Director: Zack Snyder
Cast: Emily Browning, Abbie Cornish, Jena Malone, Carla Gugino
Duration: 1 hour 49 minutes
From the testosterone addled-mind of Zack Snyder (300, Watchmen) comes Sucker Punch, a tightrope walk between female empowerment, existential melodrama and gratuitous male fantasy fulfilment. However, skip searching for meaning in the madness, and you’ll find an absurd, beautiful and often thrilling slice of action fantasy escapism.
Emily Browning plays Baby Doll, a young girl who, after a series of unfortunate events, winds up institutionalised by her mean old uncle. Fear not, however, as our heroine quickly escapes… into a fantasy world of her own creation. Sadly, in this reality she fills the role of an erotic dancer in a burlesque whore house – not much of a step up from the asylum, so. Not to worry, as she simply descends another layer deeper into her fractured psyche, where she is now a hyper-sexualised Japanese anime-style ass-kicker. In fact, the entire film is so sexually charged it feels necessary to take a moment to clarify the young star is indeed a whole, legal, 20 years of age.
Sucker Punch’s rather complicated structure could be easily compared to last year’s Inception. Unlike Inception however, the structure isn’t utilized here to serve an intricate plot. Instead it acts as an economic framework for Snyder to showcase a host of fantastically disjointed elements. Want to see a grimy asylum act as the backdrop for melancholy drama, punctuated with a liberal dose of slow motion musical montages? Well that’s what the first layer is for! How about a team of beautiful but oppressed young erotic dancers plotting against their sleazy boss in a jazzy 1920’s sex club? The second layer services that need. But surely you couldn’t also slip in a few bombastic battles against robots, monsters, and clockwork zombie Nazis? Well actually that’s exactly what the third layer manages to do.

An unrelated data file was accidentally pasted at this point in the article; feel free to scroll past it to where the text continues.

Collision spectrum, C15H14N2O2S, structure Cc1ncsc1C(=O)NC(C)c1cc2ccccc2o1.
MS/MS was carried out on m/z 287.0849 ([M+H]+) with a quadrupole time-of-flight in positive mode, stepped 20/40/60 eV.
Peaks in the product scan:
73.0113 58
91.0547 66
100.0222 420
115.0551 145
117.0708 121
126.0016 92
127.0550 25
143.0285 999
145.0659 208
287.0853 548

As the film descends through these layers, it’s hard not to marvel at how audaciously Sucker Punch casually immerses the audience in new and essentially irrelevant environments. But in truth, it’s this disinterest in cohesion that proves to be one of the film’s greatest visual assets, as every second of the movie is quite simply gorgeous. Snyder has a tremendous sense of style, and the cinematography to back it up. Even the most cynical of viewers may become giddy upon exposure to some of the more ludicrously slick action set pieces.
Sadly the film can only sustain its own frantic momentum for so long and begins to grate past the halfway mark. The structure is actually very formulaic once you realise what the hell is happening, and the over-the-top action scenes become quite exhausting. The characters simply aren’t worth caring for and none of their stories have a satisfying pay off. This plays like a two hour trailer rather than an actual movie, a collection of grandiose action scenes cut to an electrifying soundtrack with a token amount of drama just to keep things tied together. Still, it manages to feel both fresh and adventurous, at least for the first hour. For those who look sceptically towards a summer loaded with remakes, adaptations and sequels, Sucker Punch offers something new.